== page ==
Fragrant Quote for November19th, 2012-Autumn Musings and Photography. BY WM. GEO. OPPFNUETM, PH. D., L. B.



Early morning mist in october, Zuid-Kennemerland national park, Netherlands
The autumn world seems suddenly sunk into a mild, waveless, almost impalpable ocean, a dreamy sea in which all the functions of Nature proceed in mellow silence, a sea whose golden water stirs not the gossamer nor disturbs the bees fumbling the latest flowers.
Indian summer runs like a golden thread through the autumn from almost mid-September far into November and sometimes with rare re-appearances well toward Christmas.
Sharp, hard, unsympathic days come in October and November like sober strands in the season's woof, but the golden thread appears and gives character to the high autumn. 
It is a subtle atmospheric condition composed of frost and sunshine, a narcotic balm and pungent stimulant that makes the autumn of this latitude the loveliest in the world.
"When one comes to make a further analysis of the autumn, one finds that the Indian summer touch of melancholy is the most spiritual element of the season's charm; then and only then does Nature seem to pause and show her sympathy with the sadness in the lives of men.
Spring is all hope, summer is riotous with joy, winter is boisterously self-sufficient, only autumn is thoroughly receptive, and into the aspects of Nature in that season man most readily reads the underlying sadness of his own soul.
Mingled with this sadness, however, is the unspeakable freshness of the autumn days; now, as ever, mornings and evenings are subtly expressive of the seasons.
It is well worth a night at a suburban hotel to catch the autumn morning of the suburbs at its best; sunrise comes sometimes at 6 o'clock, and an hour later the whole air is etherealized by the mist of the rising dews exhaled from surrounding meadows.
The woodland paths, thinly spread with new fallen leaves, are more than ever inviting to vagrant feet.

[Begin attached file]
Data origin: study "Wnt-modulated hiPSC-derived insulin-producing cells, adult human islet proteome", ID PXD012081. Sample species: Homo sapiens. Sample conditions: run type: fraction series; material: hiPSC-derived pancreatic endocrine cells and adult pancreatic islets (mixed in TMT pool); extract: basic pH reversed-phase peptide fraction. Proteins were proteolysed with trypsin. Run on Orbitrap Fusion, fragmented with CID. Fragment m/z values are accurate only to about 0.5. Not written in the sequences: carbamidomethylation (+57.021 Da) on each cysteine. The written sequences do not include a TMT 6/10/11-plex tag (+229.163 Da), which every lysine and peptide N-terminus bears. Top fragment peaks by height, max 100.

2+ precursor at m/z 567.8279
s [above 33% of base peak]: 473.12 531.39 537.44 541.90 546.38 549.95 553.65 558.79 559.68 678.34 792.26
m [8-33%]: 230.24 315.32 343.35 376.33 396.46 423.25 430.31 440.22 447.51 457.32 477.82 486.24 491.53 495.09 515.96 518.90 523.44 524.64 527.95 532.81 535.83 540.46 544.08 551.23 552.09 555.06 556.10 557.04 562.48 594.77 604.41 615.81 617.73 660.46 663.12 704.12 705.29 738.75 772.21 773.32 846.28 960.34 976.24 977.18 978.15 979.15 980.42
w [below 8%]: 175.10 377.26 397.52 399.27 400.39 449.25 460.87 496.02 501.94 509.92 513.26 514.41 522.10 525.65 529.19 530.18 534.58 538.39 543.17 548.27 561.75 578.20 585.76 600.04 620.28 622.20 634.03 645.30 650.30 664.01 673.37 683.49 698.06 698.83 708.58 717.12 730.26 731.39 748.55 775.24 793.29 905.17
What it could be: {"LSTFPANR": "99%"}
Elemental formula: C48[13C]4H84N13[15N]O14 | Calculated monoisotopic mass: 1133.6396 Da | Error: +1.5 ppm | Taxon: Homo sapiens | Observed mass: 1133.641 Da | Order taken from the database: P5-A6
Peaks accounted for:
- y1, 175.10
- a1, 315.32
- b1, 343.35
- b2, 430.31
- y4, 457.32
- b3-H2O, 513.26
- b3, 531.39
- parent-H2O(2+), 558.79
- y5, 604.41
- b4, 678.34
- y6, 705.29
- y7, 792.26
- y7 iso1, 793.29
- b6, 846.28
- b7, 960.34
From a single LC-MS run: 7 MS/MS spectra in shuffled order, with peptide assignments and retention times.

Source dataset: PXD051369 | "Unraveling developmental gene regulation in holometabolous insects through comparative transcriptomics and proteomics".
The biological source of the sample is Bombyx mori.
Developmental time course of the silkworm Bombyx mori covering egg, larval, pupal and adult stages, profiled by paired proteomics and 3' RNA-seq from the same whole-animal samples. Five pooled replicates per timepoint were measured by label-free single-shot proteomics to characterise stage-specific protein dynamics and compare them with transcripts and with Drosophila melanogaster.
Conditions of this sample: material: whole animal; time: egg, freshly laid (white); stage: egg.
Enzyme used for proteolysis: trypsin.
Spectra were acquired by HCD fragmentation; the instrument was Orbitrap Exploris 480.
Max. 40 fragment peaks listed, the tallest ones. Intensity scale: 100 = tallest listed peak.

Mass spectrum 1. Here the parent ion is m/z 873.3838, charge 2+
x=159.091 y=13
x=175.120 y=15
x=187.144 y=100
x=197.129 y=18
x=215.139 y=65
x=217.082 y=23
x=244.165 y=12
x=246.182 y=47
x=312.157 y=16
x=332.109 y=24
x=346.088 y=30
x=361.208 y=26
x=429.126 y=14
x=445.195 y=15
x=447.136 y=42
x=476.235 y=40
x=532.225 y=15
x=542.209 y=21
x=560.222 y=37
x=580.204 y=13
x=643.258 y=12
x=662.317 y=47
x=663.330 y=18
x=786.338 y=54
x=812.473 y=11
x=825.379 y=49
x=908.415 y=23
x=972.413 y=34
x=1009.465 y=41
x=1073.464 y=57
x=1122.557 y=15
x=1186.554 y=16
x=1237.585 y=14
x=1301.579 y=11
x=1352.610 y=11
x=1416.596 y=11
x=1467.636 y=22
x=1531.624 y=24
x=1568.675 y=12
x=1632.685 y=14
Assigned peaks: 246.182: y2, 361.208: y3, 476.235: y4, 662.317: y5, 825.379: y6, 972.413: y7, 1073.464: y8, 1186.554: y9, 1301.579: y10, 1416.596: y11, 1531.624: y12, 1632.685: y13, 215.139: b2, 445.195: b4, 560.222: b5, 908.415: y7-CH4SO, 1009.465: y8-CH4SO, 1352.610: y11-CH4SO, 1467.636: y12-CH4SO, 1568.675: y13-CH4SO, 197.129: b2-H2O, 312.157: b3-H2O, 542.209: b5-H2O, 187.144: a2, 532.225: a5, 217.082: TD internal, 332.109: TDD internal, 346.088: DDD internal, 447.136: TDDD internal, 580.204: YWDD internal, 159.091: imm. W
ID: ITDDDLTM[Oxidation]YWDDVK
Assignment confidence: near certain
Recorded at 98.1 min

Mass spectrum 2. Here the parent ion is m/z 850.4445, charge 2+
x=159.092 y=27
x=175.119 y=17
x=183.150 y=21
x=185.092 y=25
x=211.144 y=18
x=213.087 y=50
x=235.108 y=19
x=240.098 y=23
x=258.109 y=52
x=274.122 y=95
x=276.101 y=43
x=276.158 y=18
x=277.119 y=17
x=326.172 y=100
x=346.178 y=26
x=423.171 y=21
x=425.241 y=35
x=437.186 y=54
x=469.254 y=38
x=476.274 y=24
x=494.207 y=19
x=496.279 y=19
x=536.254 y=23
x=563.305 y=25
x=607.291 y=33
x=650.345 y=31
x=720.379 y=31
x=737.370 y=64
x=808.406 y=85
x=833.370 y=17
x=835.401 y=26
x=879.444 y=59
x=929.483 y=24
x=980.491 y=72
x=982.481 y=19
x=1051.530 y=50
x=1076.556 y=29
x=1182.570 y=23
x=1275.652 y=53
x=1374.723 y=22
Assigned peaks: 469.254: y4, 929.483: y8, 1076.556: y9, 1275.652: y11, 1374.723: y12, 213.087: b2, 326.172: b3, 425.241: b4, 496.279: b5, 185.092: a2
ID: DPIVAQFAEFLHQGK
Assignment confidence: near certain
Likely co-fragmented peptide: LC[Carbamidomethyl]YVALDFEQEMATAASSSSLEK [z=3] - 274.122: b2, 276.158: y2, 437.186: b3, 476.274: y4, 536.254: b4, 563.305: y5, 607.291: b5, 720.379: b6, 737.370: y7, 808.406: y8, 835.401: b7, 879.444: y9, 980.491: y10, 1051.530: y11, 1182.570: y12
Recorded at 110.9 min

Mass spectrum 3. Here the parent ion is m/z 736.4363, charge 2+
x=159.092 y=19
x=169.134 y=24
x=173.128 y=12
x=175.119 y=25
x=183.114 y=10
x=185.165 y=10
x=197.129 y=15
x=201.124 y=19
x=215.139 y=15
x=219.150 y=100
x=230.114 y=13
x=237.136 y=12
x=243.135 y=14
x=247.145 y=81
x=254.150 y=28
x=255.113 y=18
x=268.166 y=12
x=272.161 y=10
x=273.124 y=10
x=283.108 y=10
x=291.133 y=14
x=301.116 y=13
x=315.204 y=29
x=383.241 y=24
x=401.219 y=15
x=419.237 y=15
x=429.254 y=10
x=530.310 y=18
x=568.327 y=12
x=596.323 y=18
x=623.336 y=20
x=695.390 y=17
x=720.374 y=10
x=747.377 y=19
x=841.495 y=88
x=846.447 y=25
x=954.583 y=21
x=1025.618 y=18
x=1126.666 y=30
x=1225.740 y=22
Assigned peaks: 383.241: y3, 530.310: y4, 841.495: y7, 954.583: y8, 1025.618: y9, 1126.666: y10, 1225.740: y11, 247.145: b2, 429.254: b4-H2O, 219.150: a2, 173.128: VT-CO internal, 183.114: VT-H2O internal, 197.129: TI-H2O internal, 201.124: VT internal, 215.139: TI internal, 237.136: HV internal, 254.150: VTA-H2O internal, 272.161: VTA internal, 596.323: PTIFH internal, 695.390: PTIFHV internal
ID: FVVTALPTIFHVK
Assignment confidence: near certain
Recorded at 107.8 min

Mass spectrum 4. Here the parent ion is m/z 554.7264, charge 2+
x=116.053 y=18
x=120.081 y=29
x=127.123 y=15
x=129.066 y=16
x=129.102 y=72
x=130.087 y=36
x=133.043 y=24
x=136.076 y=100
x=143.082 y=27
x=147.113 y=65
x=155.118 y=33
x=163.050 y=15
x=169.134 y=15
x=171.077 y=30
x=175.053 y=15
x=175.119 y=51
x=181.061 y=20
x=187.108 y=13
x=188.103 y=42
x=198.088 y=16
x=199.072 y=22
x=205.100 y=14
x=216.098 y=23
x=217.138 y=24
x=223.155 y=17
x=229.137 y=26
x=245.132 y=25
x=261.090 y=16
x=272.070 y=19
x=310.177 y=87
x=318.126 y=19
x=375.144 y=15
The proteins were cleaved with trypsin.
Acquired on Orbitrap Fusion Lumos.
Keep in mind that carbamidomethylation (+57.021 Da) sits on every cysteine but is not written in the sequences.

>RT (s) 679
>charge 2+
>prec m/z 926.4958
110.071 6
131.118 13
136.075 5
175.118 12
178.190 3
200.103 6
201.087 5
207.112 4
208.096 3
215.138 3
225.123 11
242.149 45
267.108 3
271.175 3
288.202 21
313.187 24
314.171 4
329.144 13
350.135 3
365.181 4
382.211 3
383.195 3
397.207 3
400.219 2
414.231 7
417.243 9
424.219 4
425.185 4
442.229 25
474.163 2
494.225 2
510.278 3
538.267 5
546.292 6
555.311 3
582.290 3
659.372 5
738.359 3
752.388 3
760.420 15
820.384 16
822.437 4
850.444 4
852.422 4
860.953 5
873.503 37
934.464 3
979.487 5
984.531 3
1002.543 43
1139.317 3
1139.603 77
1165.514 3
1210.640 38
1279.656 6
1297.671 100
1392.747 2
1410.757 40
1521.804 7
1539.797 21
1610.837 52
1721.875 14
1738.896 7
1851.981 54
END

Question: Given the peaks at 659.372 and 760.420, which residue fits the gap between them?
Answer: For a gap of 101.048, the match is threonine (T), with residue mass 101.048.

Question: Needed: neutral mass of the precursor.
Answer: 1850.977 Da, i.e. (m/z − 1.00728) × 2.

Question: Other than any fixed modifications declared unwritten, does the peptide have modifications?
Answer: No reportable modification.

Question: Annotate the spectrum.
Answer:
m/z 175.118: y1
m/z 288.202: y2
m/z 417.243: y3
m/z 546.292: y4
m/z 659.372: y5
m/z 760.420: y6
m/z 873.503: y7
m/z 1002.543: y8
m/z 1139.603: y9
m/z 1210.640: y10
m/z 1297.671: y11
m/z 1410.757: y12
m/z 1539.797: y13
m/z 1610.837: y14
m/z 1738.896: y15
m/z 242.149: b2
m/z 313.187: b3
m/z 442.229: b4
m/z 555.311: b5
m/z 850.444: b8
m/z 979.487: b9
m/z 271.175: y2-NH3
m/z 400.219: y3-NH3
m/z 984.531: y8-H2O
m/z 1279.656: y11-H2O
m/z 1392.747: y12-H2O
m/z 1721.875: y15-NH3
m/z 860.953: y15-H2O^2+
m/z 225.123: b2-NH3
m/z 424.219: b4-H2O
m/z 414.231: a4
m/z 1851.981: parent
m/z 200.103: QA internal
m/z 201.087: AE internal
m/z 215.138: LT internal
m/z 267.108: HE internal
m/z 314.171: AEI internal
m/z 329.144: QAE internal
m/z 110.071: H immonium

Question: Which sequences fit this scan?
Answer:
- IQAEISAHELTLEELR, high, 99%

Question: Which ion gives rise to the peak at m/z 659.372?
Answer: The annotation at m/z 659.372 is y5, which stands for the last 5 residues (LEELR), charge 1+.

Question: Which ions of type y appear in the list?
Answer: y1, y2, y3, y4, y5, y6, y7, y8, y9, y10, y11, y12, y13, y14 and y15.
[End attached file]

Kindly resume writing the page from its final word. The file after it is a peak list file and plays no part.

Whatever wild part remains in the blood asserts itself, and one is scornful of the laws against trespassing.
The whole suburban world seems rightfully his who has the feeling and the strength to cover it afoot, as '' Books belong of right to him that knows best how to use them." It is one of the pleasant facts of suburban life that anti-trespass notices are unusual; one may usually yield to the vagrant instinct of one's' feet and traverse unchallenged of man or sign-board whatever expanse of meadow and woodland the eye may take in.
If it does not suit the wanderer to pass the night in the suburbs let him rise early and walkjthe length of Central Park while yet the mysteries of the autumn night have not utterly fled before the sunlight; the occasional hum of wheels and the glint of spokes where some devotee of the silent steed takes his early morning spin, can scarcely destroy the illusion of a wild park miles away from the city's din.
The squirrels come down from their dens in the trees with quirks and coquettish noddings and backings and head-tossings and bowings, and show their tameness by accepting nuts from animal lovers, who watch their antics with ever increasing pleasure.
Every breath is an inspiring compound of autumnal spice and sea odors ; there is a lift in the atmosphere that makes a man feel as if his blood was among the stars, and in the harbor and along the North River opposite Claremont every moving thing seems to be aslant and every cat boat and tug seems to be instinct with life and color.
Autumn Musings and Photography.  BY WM. GEO. OPPFNUETM, PH. D., L. B.